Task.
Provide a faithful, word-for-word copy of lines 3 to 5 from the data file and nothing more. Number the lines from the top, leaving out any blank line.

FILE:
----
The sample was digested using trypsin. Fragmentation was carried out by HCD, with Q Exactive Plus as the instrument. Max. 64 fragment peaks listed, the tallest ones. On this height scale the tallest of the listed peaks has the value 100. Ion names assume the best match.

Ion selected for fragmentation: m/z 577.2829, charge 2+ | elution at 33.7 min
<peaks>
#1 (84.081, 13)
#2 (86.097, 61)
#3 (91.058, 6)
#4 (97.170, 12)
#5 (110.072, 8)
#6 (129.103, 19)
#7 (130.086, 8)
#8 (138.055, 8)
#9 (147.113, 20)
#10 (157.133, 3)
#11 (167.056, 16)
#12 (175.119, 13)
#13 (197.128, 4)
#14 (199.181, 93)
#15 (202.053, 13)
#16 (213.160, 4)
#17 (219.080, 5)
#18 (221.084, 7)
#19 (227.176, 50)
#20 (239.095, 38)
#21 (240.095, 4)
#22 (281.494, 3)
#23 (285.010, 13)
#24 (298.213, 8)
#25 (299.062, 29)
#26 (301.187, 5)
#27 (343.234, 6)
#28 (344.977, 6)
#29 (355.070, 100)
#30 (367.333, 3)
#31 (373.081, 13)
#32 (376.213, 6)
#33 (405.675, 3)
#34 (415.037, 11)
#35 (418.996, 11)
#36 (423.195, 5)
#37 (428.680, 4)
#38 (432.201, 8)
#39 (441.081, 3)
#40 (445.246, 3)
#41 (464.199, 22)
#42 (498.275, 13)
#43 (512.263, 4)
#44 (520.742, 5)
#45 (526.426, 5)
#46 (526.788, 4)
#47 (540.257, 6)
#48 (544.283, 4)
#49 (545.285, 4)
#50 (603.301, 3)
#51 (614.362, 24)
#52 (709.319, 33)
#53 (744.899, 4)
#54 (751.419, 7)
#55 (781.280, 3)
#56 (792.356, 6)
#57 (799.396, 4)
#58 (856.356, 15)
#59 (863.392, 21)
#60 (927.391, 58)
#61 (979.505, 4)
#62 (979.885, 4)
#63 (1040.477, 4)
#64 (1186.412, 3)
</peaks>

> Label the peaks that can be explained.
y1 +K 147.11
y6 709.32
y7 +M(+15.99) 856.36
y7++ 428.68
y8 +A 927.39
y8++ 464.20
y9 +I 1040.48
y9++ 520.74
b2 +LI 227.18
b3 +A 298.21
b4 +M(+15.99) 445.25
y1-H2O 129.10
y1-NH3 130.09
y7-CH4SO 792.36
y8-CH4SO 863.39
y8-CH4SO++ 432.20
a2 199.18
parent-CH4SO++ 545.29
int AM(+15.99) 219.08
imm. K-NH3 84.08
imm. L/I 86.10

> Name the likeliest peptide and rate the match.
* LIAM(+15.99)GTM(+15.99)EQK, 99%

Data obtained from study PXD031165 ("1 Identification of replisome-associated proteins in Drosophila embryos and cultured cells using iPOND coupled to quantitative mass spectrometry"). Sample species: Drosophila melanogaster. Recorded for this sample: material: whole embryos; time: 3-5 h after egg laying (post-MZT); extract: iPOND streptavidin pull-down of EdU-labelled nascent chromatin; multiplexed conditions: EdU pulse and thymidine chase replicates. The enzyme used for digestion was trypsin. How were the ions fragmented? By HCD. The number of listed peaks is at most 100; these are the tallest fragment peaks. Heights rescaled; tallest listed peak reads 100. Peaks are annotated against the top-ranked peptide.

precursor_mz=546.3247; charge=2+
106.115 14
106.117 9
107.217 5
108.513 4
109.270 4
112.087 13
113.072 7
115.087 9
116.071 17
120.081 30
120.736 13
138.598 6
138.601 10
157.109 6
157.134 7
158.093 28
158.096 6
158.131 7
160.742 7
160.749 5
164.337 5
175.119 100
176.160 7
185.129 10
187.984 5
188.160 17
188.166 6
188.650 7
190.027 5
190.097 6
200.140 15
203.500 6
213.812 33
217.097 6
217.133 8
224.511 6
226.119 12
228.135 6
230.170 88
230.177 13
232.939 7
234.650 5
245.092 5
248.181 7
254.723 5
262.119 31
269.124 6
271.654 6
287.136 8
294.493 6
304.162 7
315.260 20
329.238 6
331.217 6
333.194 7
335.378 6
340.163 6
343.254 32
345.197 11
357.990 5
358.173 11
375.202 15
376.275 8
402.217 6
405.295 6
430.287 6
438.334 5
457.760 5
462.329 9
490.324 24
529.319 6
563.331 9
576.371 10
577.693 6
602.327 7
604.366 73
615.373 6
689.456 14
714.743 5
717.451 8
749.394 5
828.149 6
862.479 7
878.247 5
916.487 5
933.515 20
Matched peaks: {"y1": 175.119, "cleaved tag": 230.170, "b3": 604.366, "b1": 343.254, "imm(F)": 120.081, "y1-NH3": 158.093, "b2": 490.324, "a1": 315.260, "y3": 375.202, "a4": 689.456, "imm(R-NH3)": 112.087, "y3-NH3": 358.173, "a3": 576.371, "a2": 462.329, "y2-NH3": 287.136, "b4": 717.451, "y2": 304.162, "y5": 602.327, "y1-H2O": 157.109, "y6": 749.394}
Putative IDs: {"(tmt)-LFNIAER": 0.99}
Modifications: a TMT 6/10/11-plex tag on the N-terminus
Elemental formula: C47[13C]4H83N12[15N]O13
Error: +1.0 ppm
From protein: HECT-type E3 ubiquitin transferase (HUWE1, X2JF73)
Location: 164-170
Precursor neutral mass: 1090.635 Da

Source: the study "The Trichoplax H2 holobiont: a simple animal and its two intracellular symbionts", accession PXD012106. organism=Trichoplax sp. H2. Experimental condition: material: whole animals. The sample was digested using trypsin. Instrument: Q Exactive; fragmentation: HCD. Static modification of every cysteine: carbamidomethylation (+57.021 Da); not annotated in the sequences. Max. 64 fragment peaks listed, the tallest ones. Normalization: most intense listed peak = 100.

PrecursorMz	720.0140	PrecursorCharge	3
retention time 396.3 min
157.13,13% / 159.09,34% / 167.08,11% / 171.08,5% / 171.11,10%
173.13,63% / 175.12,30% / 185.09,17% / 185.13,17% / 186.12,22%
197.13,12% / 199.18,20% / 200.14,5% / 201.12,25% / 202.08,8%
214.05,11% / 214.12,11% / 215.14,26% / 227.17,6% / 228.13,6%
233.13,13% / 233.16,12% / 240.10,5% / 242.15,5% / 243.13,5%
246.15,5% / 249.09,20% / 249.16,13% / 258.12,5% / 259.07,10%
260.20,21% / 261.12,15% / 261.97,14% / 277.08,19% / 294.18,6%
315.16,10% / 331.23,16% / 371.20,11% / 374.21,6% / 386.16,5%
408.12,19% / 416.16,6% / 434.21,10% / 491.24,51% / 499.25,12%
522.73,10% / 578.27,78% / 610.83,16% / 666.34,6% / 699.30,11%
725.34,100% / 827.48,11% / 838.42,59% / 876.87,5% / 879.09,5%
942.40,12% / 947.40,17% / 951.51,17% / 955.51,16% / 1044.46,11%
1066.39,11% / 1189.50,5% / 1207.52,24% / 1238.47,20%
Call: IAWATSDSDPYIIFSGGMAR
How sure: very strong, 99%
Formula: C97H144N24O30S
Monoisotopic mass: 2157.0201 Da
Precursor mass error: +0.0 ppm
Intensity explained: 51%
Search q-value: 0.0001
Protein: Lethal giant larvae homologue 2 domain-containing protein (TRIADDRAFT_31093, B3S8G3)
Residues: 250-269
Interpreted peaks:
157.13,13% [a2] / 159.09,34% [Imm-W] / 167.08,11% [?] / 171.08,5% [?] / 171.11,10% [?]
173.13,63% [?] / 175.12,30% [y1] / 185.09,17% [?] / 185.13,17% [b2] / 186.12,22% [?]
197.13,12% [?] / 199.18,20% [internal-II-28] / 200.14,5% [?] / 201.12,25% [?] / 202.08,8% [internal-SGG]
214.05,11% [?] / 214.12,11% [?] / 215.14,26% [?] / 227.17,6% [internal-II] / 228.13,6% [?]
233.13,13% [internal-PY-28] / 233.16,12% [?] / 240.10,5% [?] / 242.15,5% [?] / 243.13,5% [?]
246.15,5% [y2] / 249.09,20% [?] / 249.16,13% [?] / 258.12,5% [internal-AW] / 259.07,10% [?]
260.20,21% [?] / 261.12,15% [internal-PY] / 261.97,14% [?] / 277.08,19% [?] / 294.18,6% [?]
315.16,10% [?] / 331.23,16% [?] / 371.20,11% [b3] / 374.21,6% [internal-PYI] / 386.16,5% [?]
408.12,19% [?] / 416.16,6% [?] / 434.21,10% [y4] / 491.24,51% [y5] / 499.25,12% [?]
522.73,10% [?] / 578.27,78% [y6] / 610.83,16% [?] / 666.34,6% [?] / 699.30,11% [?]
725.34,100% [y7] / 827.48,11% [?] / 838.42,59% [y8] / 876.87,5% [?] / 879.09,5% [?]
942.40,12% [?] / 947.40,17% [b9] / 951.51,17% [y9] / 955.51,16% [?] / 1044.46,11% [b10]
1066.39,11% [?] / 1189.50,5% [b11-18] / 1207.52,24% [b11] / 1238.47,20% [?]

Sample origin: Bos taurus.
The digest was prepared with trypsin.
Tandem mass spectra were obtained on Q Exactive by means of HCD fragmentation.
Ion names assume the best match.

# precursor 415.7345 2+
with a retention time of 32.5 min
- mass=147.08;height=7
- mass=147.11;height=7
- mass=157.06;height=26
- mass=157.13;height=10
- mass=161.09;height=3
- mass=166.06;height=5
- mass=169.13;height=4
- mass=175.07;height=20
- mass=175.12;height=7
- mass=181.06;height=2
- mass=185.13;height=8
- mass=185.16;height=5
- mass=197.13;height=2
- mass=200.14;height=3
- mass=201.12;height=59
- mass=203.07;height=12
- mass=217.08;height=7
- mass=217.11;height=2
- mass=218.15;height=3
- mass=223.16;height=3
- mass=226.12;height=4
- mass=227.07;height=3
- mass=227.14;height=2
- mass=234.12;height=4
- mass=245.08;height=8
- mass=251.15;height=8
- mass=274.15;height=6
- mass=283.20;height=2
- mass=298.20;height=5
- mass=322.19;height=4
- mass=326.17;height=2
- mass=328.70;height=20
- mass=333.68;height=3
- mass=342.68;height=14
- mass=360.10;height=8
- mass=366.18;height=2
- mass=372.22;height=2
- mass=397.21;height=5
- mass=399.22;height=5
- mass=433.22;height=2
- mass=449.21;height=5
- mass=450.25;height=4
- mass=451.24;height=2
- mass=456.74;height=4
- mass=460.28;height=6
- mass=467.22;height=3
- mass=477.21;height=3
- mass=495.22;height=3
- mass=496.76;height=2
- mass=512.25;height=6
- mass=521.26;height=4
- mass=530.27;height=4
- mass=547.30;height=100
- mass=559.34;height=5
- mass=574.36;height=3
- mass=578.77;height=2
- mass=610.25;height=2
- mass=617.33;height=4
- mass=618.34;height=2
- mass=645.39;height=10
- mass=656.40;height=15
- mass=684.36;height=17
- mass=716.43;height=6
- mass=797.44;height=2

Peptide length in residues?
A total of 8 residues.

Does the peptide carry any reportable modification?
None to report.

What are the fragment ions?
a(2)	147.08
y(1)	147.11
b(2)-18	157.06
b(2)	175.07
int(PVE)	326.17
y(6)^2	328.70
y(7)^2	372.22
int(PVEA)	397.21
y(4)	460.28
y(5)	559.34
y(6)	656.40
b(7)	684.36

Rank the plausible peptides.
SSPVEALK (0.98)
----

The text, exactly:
<peaks>
#1 (84.081, 13)
#2 (86.097, 61)